The Locomotive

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The Locomotive

Post  laraschembrisant on Mon Mar 03, 2014 4:36 pm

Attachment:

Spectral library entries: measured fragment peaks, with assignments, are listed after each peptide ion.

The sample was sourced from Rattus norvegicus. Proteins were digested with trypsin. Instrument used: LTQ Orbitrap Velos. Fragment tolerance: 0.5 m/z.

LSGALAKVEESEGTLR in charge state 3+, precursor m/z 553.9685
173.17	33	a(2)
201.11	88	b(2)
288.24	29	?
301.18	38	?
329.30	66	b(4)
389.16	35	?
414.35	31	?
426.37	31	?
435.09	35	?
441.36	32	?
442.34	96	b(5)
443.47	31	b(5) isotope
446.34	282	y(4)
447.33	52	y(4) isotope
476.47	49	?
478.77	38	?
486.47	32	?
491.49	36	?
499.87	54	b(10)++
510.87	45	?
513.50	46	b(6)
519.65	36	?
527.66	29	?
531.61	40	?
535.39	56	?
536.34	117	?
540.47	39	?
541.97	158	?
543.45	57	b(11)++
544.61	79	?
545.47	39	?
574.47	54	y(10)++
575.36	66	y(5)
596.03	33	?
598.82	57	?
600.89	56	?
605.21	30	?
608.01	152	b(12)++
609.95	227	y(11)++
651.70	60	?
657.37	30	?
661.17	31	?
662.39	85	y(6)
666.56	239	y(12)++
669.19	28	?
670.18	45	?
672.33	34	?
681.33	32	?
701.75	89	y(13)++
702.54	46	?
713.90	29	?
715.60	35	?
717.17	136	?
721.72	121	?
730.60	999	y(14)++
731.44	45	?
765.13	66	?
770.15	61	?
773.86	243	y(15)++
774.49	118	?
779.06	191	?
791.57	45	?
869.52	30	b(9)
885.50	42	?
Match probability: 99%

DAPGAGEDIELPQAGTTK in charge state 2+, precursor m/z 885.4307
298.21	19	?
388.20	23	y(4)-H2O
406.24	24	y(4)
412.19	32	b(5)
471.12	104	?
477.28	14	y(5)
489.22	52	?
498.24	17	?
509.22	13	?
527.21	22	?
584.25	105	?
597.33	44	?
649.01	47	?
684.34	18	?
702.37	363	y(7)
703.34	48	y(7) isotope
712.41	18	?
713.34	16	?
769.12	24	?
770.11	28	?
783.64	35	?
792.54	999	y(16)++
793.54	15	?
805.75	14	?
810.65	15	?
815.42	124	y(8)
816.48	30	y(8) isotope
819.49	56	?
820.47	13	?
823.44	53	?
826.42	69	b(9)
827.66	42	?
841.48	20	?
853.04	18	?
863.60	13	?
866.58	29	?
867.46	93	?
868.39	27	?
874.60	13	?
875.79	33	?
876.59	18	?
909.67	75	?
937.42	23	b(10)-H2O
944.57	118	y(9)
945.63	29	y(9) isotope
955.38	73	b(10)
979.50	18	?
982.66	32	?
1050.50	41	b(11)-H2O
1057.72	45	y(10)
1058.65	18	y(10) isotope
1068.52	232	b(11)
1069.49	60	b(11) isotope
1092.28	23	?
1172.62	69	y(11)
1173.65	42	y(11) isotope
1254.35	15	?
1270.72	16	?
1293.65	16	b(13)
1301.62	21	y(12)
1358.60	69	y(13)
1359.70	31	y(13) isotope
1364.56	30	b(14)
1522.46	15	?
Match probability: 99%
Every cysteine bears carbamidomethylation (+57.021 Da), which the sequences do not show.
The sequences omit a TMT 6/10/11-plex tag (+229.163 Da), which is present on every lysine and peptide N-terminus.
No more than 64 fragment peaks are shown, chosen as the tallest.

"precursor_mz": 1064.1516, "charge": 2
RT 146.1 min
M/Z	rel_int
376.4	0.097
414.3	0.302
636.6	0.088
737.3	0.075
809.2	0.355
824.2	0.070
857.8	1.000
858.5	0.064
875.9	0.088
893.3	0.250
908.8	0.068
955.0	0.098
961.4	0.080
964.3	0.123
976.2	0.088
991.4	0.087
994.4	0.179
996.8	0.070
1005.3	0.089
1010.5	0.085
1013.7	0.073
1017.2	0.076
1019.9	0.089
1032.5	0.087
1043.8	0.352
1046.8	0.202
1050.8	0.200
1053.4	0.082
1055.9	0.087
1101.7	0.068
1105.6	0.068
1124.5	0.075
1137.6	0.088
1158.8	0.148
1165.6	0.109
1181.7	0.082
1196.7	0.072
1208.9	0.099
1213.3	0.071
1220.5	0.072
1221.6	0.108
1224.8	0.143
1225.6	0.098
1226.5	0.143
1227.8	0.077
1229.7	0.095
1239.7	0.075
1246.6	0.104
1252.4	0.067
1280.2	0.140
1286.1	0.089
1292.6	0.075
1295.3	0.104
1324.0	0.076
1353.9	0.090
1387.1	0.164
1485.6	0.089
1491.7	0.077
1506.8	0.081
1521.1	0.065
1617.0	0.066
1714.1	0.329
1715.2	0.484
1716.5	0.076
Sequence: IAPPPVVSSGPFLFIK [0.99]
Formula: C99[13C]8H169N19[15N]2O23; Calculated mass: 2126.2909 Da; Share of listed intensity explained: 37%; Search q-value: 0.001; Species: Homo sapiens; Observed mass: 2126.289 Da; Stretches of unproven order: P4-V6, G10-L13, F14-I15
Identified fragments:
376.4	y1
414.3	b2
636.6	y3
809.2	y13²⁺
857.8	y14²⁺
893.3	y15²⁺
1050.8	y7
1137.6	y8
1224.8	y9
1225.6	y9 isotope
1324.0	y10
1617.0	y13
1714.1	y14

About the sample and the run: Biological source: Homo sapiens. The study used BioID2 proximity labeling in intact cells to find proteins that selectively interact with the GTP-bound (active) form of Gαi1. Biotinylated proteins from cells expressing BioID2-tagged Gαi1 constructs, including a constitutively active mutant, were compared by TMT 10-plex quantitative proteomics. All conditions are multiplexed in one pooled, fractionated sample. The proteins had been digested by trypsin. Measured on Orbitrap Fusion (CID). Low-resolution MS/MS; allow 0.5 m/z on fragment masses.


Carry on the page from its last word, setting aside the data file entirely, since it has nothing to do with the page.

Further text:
The first steam locomotive to run on rails was seen in Wales in 1804. Designs were greatly improved in the 1820s by English rail pioneer George Stephenson. Railroads were soon opening up the world. Although prototypes had previously been created, the first full scale steam locomotive was built in Britain by British engineer Richard Trevithick in 1804. Unfortunately his steam locomotive was not well received. In 1814, the first successful steam engine locomotive was built by the British Engineer George Stephenson called Blücher, which could haul up to 30 tons of coal at 4mph going uphill. Later in 1825, Stephenson also created the first public railway for steam locomotives. The steam powered engine is the heart of the steam locomotive. The fire is used to heat the water which in turn creates the steam that causes the wheels to turn. Fire tube boilers that were commonly used in steam locomotives here typically built horizontally. Near the rear of the boiler was the firebox. The firebox is the area on the boiler where the fuel is burned and is made with a door that could be opened to add coal or wood for fuel. The heated gases pass through metal tubes that are submerged in the boiler's water and converts the water into steam. This steam can be released manually if the pressure becomes too high, or it can be released into the steam pipes into a cylinder where it moves the pistons. The pistons are connected to the wheels. As the valves release the steam onto the pistons, the wheels move.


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